Leeds Amateur Operatic Society’s latest show, South Pacific, proves that they’re far from an amateur group. The music, cast, set and overall performance was very professional and provided a fantastic evening out – which was enjoyed by young and old alike.
This much loved musical centres around Nellie Forbush, who’s working as a nurse on a US Army base in the South Pacific. She falls in love with a French man named Emile de Becque, but as she discovers more about his life and family, she struggles trying to overcome her personal prejudices.
There’s some great chemistry visible between the two lead characters – resulting in romantic duets and realistic embraces. Gemma Durkin particularly flourished in the role of Nellie, with her heartfelt performance, powerful voice and likeable character.
Another romance occurs between local Tonkinese lady, Bloody Mary’s daughter (Liat) and an American officer named Joe Cable. However, as Bloody Mary tries to pressure Joe into marrying Liat he pulls away, feeling similar racial intolerance as Nellie. With both Joe and Emile’s relationships up in the air, they decide they have nothing to lose and go-ahead on their dangerous mission to spy on Japanese ships – but will they both return to the island safely?
The highlight of the show was undoubtedly Phil Hopkins’ performance as the comical Luther Billis. Although a leader of the American seabees, he struggles to set a good example – often finding himself in trouble with those higher in command. This light-hearted character has the audience laughing, as he embraces his feminine side and causes havoc in the base.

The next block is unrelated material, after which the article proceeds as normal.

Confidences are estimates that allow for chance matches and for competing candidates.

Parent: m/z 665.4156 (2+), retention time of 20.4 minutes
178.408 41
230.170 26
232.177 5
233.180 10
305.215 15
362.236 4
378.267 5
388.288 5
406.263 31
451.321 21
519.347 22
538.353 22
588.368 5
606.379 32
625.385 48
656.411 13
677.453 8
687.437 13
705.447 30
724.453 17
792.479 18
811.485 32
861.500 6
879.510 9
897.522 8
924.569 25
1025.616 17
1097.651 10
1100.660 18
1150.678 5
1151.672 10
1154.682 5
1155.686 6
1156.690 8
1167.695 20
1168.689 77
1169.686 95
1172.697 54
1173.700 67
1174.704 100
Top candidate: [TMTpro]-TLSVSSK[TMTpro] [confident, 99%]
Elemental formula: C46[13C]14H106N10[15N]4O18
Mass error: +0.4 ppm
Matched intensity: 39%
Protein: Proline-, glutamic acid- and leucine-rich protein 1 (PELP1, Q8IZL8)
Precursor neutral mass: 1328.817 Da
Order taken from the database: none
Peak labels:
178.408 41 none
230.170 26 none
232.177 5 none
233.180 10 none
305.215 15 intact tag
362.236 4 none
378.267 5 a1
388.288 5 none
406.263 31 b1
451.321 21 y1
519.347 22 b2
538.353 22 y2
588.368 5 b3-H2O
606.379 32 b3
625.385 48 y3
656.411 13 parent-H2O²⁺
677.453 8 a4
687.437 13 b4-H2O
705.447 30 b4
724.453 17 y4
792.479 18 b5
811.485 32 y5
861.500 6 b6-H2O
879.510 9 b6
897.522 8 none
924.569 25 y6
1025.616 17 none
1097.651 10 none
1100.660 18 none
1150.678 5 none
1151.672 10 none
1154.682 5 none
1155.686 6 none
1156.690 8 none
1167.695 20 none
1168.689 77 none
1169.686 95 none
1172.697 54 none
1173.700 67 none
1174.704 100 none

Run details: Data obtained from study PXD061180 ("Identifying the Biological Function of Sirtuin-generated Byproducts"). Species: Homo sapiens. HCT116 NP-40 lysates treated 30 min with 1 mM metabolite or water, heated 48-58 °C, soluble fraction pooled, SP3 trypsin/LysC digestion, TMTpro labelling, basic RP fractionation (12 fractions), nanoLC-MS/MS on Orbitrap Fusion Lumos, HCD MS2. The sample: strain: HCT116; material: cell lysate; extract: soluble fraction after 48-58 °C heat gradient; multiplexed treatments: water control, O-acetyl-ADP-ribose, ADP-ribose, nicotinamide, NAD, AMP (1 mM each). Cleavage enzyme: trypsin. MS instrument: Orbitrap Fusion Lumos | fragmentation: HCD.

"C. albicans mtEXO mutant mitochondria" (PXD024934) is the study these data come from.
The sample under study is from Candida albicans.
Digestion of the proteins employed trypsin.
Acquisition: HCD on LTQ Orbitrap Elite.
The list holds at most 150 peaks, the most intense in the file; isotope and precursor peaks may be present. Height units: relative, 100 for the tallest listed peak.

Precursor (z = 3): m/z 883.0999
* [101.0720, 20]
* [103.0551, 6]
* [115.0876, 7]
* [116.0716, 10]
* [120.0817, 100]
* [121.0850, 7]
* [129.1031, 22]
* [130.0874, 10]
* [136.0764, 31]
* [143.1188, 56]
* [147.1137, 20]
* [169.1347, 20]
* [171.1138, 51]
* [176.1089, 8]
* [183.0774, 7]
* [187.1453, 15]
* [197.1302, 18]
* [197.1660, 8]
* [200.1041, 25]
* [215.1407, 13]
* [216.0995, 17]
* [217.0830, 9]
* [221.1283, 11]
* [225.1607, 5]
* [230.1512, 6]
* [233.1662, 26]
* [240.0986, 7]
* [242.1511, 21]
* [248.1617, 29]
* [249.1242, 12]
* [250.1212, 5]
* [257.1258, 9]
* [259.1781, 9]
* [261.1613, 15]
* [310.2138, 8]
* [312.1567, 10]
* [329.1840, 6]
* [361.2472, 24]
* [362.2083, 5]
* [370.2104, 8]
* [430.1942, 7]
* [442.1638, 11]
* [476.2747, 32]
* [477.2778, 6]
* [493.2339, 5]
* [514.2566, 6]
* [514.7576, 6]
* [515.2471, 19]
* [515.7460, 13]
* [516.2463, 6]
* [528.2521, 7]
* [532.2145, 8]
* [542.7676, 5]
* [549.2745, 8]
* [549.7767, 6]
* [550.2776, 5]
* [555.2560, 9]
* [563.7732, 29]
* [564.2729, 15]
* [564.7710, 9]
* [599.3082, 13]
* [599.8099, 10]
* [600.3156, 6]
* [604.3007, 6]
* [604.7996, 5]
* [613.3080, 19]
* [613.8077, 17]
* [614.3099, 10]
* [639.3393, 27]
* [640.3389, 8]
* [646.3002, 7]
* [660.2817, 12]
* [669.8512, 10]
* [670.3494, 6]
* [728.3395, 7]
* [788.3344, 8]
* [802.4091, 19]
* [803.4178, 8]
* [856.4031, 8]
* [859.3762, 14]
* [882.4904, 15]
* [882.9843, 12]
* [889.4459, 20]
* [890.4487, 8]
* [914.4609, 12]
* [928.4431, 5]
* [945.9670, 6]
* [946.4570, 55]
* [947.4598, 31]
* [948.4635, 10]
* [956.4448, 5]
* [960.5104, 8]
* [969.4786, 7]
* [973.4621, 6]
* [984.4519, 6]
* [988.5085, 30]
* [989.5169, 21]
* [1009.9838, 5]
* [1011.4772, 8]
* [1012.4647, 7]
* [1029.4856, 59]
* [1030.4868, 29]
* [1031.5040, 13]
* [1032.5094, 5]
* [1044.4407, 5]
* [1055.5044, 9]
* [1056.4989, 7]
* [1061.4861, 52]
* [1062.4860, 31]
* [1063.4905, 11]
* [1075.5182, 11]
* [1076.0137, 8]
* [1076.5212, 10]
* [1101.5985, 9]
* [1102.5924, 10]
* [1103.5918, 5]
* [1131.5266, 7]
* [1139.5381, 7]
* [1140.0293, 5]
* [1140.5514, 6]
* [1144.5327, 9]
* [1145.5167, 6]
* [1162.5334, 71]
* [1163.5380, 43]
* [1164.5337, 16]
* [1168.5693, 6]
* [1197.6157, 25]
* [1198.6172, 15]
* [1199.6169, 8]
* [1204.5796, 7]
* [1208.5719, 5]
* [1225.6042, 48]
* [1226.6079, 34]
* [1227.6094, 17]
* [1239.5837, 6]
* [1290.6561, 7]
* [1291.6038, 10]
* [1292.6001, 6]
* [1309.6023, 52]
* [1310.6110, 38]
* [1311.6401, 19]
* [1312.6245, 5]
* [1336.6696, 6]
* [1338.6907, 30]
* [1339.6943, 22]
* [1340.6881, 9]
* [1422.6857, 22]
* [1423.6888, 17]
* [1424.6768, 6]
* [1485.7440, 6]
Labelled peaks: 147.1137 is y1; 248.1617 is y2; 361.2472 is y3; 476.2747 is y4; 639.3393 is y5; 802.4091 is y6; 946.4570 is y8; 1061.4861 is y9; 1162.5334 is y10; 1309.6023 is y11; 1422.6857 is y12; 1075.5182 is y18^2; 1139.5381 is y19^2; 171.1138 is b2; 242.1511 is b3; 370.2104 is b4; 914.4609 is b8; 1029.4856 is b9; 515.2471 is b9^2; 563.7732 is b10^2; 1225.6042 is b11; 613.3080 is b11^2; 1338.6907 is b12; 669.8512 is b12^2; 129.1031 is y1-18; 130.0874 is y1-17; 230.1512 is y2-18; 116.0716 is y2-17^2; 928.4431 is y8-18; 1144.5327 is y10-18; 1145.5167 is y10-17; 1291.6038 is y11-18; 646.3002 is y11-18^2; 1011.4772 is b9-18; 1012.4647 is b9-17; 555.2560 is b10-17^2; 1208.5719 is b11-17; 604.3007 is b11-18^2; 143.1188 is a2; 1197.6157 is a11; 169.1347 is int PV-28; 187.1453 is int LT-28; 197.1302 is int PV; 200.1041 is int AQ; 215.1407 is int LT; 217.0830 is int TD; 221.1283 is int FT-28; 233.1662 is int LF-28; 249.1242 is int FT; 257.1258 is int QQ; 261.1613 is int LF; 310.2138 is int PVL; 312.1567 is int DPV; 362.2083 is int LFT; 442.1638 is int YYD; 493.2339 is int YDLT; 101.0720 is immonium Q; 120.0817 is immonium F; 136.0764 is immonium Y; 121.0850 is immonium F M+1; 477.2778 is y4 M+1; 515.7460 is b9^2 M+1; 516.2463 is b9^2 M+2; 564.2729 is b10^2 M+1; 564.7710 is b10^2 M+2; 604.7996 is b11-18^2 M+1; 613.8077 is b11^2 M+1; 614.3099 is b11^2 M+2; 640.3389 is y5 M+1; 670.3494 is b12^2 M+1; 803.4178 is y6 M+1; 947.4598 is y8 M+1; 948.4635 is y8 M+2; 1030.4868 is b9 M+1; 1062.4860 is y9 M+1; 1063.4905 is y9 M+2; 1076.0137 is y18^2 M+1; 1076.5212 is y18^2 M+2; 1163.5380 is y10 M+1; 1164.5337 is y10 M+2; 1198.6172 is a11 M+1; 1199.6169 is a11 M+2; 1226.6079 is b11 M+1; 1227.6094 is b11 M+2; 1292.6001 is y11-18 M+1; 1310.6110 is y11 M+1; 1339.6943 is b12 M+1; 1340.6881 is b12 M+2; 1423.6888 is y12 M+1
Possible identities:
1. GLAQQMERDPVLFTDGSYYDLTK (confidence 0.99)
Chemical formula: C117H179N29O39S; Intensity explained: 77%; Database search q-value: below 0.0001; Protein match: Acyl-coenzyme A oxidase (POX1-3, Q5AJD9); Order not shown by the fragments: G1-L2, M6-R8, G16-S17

Rodgers and Hammerstein’s upbeat and catchy music was beautifully performed by the orchestra. The songs sung by the chorus particularly lifted the mood, including the girl’s interpretation of ‘I’m Gonna Wash That Man Right Out-a My Hair’ (including dancing with towels a-plenty) and the macho rendition of ‘Bloody Mary’.

South Pacific or South Yorkshire?
Rod McPhee, Yorkshire Evening Post 
31 March 2010

Bit of a pedestrian one to be seen on the stage of Leeds’s home of cutting edge theatre, but then this is a slot on the schedule occupied by LAOS. That’s Leeds Amateur Operatic Society in case you didn’t know, the not very amateur at all operatic society who stage big productions twice a year in the city. Ashrewd choice of show this time round. Rodgers and Hammerstein’s wartime classic is packed with tunes – from Happy Talk to Some Enchanted Evening and There is Nothing Like a Dame, even a bad production would be rather good – and this isn’t half bad.
The trouble with LAOS is that everything they do performance-wise (ignoring some of the questionable sets and lighting) is 95 per cent impressive, so on those occasions that things go awry they are all the more glaring. For example, most of the actors in this version of South Pacific master the American accent, but then someone will come in, with perhaps just one line, and deliver it with a grating hint of South Leeds. There are other hiccups along the way. Some members of the chorus tend to over-express like silent movie stars, others are as expressive as a house brick. No matter, the lead performers are pretty darn impressive. Liam Gilbert is perfect as heartthrob Lt Cable, and Paige Drury-Lawrence makes for a suitably hypnotic Liat.

Gemma Durkin in the lead part of Forbush is overwhelmingly good while Phil Hopkins as Billis and Pat Bell as Bloody Mary steal the show. Mike Porter as Captain Brackett was a personal favourite, though. Try as you might, and the prejudice of them being an amateur company is difficult to shrug off, it’s difficult not to like LAOS and the sheer commitment they display. That, coupled with the fact that this is one of the best musicals of all time, makes this a difficult one to knock.